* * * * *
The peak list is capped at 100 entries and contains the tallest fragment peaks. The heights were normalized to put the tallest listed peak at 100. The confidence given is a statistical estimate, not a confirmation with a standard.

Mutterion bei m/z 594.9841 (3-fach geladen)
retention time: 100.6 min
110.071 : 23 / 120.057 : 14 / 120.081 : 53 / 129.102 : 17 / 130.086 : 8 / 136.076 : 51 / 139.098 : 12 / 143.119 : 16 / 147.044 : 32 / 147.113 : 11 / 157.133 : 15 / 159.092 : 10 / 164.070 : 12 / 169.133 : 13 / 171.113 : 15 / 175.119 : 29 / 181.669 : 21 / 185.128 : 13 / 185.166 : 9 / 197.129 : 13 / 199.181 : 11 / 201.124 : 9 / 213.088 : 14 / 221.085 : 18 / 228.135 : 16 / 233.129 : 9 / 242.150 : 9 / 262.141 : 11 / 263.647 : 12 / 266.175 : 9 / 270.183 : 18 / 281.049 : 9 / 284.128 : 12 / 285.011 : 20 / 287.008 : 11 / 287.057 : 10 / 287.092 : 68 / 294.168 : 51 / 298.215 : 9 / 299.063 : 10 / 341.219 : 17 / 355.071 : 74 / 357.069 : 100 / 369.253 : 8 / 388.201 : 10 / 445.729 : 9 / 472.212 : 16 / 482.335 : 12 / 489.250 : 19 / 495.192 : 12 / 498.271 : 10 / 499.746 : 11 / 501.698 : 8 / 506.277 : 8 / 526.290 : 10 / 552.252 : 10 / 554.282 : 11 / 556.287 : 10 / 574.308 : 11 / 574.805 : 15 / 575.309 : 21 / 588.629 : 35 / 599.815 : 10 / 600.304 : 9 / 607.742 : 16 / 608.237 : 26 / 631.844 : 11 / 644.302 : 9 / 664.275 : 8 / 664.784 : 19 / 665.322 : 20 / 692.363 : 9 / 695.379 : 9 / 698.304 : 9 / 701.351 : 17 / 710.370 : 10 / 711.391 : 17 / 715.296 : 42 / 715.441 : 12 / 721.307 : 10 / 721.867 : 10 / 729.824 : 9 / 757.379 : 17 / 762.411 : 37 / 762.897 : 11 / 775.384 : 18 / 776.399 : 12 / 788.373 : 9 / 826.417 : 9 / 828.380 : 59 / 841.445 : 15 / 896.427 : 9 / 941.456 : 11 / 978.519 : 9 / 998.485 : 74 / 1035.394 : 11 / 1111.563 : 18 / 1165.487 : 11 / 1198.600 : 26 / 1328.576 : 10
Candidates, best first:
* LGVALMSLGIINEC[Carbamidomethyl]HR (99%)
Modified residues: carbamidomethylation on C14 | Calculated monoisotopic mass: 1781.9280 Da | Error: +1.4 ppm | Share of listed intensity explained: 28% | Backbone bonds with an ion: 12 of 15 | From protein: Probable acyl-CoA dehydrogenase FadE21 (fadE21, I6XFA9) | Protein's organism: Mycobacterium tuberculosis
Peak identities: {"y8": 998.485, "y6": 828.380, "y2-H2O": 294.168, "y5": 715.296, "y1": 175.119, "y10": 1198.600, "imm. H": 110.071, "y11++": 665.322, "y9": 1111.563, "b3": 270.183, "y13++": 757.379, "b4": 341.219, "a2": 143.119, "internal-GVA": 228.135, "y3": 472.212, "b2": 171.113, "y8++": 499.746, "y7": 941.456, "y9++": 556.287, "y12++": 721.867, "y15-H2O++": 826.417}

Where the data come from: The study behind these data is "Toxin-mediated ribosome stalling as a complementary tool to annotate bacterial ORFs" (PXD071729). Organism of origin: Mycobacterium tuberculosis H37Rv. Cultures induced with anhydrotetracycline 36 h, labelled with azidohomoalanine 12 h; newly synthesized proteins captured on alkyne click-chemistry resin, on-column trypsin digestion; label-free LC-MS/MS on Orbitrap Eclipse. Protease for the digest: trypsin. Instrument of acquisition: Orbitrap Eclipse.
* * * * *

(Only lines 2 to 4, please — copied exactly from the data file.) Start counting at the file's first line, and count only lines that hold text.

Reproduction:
Mutterion bei m/z 594.9841 (3-fach geladen)
retention time: 100.6 min
110.071 : 23 / 120.057 : 14 / 120.081 : 53 / 129.102 : 17 / 130.086 : 8 / 136.076 : 51 / 139.098 : 12 / 143.119 : 16 / 147.044 : 32 / 147.113 : 11 / 157.133 : 15 / 159.092 : 10 / 164.070 : 12 / 169.133 : 13 / 171.113 : 15 / 175.119 : 29 / 181.669 : 21 / 185.128 : 13 / 185.166 : 9 / 197.129 : 13 / 199.181 : 11 / 201.124 : 9 / 213.088 : 14 / 221.085 : 18 / 228.135 : 16 / 233.129 : 9 / 242.150 : 9 / 262.141 : 11 / 263.647 : 12 / 266.175 : 9 / 270.183 : 18 / 281.049 : 9 / 284.128 : 12 / 285.011 : 20 / 287.008 : 11 / 287.057 : 10 / 287.092 : 68 / 294.168 : 51 / 298.215 : 9 / 299.063 : 10 / 341.219 : 17 / 355.071 : 74 / 357.069 : 100 / 369.253 : 8 / 388.201 : 10 / 445.729 : 9 / 472.212 : 16 / 482.335 : 12 / 489.250 : 19 / 495.192 : 12 / 498.271 : 10 / 499.746 : 11 / 501.698 : 8 / 506.277 : 8 / 526.290 : 10 / 552.252 : 10 / 554.282 : 11 / 556.287 : 10 / 574.308 : 11 / 574.805 : 15 / 575.309 : 21 / 588.629 : 35 / 599.815 : 10 / 600.304 : 9 / 607.742 : 16 / 608.237 : 26 / 631.844 : 11 / 644.302 : 9 / 664.275 : 8 / 664.784 : 19 / 665.322 : 20 / 692.363 : 9 / 695.379 : 9 / 698.304 : 9 / 701.351 : 17 / 710.370 : 10 / 711.391 : 17 / 715.296 : 42 / 715.441 : 12 / 721.307 : 10 / 721.867 : 10 / 729.824 : 9 / 757.379 : 17 / 762.411 : 37 / 762.897 : 11 / 775.384 : 18 / 776.399 : 12 / 788.373 : 9 / 826.417 : 9 / 828.380 : 59 / 841.445 : 15 / 896.427 : 9 / 941.456 : 11 / 978.519 : 9 / 998.485 : 74 / 1035.394 : 11 / 1111.563 : 18 / 1165.487 : 11 / 1198.600 : 26 / 1328.576 : 10